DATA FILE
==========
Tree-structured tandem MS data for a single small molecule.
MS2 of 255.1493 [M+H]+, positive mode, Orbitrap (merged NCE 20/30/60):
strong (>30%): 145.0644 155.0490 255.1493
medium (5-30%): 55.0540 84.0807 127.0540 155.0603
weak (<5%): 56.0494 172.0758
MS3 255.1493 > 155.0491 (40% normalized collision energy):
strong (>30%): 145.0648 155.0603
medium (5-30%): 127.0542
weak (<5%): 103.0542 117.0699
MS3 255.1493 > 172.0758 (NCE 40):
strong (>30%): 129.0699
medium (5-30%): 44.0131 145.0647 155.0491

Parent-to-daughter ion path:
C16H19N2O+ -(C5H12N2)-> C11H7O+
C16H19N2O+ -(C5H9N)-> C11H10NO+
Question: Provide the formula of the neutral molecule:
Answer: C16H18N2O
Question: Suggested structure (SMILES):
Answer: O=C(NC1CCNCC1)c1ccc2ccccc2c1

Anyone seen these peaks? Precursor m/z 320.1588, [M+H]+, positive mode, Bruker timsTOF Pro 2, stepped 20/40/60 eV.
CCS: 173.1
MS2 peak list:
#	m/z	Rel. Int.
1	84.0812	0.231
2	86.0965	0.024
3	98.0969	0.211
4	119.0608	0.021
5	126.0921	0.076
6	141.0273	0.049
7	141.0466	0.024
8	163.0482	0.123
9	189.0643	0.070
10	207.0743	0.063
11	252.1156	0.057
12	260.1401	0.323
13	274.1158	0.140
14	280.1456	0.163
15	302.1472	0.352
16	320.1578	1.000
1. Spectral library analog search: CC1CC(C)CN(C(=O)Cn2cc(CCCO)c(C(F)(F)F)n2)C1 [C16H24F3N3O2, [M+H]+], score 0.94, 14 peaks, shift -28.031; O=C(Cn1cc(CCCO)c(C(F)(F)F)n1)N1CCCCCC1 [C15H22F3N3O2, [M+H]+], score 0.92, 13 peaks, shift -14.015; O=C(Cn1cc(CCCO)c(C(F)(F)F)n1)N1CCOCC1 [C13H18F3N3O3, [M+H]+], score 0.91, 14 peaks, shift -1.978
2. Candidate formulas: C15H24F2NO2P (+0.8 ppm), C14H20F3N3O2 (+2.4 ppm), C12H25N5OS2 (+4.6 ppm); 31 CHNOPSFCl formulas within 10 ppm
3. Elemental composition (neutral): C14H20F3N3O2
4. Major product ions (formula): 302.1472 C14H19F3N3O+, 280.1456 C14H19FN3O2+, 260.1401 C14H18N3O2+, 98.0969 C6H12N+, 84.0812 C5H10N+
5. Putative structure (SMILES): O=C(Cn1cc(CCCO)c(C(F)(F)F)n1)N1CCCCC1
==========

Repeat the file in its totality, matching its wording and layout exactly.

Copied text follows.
Tree-structured tandem MS data for a single small molecule.
MS2 of 255.1493 [M+H]+, positive mode, Orbitrap (merged NCE 20/30/60):
strong (>30%): 145.0644 155.0490 255.1493
medium (5-30%): 55.0540 84.0807 127.0540 155.0603
weak (<5%): 56.0494 172.0758
MS3 255.1493 > 155.0491 (40% normalized collision energy):
strong (>30%): 145.0648 155.0603
medium (5-30%): 127.0542
weak (<5%): 103.0542 117.0699
MS3 255.1493 > 172.0758 (NCE 40):
strong (>30%): 129.0699
medium (5-30%): 44.0131 145.0647 155.0491

Parent-to-daughter ion path:
C16H19N2O+ -(C5H12N2)-> C11H7O+
C16H19N2O+ -(C5H9N)-> C11H10NO+
Question: Provide the formula of the neutral molecule:
Answer: C16H18N2O
Question: Suggested structure (SMILES):
Answer: O=C(NC1CCNCC1)c1ccc2ccccc2c1

Anyone seen these peaks? Precursor m/z 320.1588, [M+H]+, positive mode, Bruker timsTOF Pro 2, stepped 20/40/60 eV.
CCS: 173.1
MS2 peak list:
#	m/z	Rel. Int.
1	84.0812	0.231
2	86.0965	0.024
3	98.0969	0.211
4	119.0608	0.021
5	126.0921	0.076
6	141.0273	0.049
7	141.0466	0.024
8	163.0482	0.123
9	189.0643	0.070
10	207.0743	0.063
11	252.1156	0.057
12	260.1401	0.323
13	274.1158	0.140
14	280.1456	0.163
15	302.1472	0.352
16	320.1578	1.000
1. Spectral library analog search: CC1CC(C)CN(C(=O)Cn2cc(CCCO)c(C(F)(F)F)n2)C1 [C16H24F3N3O2, [M+H]+], score 0.94, 14 peaks, shift -28.031; O=C(Cn1cc(CCCO)c(C(F)(F)F)n1)N1CCCCCC1 [C15H22F3N3O2, [M+H]+], score 0.92, 13 peaks, shift -14.015; O=C(Cn1cc(CCCO)c(C(F)(F)F)n1)N1CCOCC1 [C13H18F3N3O3, [M+H]+], score 0.91, 14 peaks, shift -1.978
2. Candidate formulas: C15H24F2NO2P (+0.8 ppm), C14H20F3N3O2 (+2.4 ppm), C12H25N5OS2 (+4.6 ppm); 31 CHNOPSFCl formulas within 10 ppm
3. Elemental composition (neutral): C14H20F3N3O2
4. Major product ions (formula): 302.1472 C14H19F3N3O+, 280.1456 C14H19FN3O2+, 260.1401 C14H18N3O2+, 98.0969 C6H12N+, 84.0812 C5H10N+
5. Putative structure (SMILES): O=C(Cn1cc(CCCO)c(C(F)(F)F)n1)N1CCCCC1